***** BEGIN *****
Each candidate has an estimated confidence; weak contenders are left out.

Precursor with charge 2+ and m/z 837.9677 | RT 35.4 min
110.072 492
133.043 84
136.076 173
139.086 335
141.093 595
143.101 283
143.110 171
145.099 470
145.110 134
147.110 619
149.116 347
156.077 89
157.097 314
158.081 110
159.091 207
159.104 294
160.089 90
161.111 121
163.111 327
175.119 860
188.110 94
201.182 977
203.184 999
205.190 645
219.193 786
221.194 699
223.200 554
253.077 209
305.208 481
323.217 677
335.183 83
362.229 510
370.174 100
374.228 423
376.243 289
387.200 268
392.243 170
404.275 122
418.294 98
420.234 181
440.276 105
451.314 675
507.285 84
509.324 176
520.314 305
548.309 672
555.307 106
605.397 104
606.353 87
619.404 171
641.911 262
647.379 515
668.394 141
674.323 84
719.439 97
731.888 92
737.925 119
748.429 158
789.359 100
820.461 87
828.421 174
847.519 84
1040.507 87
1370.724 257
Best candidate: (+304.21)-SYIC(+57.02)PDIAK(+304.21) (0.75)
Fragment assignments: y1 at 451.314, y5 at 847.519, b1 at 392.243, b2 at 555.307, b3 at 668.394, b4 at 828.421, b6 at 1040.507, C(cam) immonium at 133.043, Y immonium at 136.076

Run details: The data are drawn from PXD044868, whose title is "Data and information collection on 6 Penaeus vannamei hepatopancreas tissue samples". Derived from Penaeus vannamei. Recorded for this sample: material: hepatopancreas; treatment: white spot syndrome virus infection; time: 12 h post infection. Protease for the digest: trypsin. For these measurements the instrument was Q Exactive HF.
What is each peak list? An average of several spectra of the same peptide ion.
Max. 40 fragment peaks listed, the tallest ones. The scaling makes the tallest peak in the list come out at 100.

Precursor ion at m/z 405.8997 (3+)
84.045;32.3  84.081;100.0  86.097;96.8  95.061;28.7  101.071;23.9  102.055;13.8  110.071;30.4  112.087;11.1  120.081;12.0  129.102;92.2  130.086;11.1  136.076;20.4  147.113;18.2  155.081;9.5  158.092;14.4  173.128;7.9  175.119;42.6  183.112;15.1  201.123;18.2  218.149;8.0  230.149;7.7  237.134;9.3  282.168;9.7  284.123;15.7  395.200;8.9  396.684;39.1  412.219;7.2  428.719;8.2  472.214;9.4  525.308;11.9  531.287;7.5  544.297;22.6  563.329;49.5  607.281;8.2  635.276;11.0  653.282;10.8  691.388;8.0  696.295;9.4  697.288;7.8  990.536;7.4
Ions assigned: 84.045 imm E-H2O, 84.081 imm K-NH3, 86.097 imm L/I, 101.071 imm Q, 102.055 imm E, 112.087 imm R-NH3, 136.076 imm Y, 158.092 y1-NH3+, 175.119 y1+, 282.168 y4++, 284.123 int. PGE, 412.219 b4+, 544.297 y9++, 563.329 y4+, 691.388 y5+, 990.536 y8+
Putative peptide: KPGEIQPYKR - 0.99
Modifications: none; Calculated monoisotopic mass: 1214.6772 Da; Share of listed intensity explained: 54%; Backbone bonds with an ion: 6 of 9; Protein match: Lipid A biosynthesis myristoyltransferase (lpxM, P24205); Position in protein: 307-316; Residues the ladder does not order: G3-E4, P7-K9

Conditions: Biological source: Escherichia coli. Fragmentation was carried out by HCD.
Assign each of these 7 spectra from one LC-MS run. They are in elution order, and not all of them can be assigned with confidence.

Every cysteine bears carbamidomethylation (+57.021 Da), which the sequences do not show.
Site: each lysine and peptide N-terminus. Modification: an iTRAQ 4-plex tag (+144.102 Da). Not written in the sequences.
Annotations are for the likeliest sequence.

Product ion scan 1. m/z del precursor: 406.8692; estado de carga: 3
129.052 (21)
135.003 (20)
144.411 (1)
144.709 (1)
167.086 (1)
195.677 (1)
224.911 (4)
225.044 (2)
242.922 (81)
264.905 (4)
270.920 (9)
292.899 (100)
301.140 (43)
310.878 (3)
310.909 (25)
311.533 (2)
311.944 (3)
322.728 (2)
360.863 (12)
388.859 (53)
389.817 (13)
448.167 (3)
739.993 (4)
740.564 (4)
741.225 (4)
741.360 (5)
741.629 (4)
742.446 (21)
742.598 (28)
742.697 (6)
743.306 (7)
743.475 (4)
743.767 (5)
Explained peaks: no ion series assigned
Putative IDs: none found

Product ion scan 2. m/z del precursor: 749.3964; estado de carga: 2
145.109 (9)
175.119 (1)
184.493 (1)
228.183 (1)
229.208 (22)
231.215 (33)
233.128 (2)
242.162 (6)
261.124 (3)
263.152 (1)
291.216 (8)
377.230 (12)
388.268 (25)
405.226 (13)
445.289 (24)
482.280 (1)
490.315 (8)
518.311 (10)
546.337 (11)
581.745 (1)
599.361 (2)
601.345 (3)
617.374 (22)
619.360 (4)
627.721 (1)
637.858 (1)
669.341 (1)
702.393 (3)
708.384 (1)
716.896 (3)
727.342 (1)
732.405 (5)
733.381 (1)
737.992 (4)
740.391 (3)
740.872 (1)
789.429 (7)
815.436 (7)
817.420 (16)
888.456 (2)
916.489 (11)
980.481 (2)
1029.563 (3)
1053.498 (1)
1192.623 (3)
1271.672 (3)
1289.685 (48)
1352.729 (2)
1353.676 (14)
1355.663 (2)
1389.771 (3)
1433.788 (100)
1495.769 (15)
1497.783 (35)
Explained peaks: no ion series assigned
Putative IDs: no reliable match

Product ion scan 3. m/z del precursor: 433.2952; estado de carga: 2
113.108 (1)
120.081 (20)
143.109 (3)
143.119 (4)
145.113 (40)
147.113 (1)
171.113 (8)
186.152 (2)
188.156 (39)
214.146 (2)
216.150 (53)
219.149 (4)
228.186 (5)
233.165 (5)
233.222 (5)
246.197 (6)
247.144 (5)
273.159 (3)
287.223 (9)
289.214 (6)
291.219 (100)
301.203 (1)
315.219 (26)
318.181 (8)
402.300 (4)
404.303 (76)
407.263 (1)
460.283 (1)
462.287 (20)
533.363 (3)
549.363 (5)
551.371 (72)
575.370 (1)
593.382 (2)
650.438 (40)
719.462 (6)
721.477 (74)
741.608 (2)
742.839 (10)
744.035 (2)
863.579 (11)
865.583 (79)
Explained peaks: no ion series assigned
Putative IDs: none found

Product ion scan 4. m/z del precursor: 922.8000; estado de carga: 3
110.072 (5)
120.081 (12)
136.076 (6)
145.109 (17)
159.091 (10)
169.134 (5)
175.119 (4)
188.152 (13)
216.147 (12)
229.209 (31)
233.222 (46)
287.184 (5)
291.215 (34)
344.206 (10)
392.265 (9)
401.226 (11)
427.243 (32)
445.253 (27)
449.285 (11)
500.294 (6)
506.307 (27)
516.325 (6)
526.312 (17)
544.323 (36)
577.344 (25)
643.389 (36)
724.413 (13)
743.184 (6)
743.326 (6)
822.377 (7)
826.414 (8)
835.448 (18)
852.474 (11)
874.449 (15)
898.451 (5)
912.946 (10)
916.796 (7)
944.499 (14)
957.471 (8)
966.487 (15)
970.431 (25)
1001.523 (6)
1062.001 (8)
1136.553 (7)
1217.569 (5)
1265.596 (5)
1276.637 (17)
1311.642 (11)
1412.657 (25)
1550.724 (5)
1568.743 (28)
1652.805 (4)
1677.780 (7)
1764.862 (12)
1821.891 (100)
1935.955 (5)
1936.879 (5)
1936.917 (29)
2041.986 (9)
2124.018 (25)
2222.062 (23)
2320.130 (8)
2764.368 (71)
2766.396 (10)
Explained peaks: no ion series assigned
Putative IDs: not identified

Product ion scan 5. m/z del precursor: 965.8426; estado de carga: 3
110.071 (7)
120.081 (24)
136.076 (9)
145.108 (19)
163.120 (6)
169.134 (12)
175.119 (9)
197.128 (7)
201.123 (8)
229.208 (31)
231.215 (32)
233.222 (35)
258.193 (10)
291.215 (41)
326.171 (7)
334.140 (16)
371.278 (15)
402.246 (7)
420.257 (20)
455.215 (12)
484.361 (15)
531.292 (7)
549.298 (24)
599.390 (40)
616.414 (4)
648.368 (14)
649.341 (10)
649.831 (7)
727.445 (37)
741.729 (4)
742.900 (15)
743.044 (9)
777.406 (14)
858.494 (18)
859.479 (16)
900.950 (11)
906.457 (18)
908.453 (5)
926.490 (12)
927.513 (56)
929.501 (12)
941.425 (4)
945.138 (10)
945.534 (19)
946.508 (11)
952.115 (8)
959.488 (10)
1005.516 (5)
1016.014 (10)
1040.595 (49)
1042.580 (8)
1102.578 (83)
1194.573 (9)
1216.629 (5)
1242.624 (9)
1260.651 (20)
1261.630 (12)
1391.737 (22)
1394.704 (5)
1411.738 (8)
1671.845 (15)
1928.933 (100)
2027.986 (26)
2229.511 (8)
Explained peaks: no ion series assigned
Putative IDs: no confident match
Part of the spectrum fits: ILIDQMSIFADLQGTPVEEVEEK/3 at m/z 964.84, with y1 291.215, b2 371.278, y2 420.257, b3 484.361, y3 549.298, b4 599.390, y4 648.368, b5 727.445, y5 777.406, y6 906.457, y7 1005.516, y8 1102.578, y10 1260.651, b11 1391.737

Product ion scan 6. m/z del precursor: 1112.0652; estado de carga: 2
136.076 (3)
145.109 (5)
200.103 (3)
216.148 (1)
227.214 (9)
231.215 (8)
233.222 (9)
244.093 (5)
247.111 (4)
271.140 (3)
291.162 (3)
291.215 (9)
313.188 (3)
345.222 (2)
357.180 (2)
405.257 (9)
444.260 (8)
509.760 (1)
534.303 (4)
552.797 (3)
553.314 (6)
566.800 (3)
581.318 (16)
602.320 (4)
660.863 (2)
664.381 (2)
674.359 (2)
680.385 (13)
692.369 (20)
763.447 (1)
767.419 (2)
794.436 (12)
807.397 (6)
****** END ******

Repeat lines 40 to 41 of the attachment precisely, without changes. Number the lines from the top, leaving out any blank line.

404.275 122
418.294 98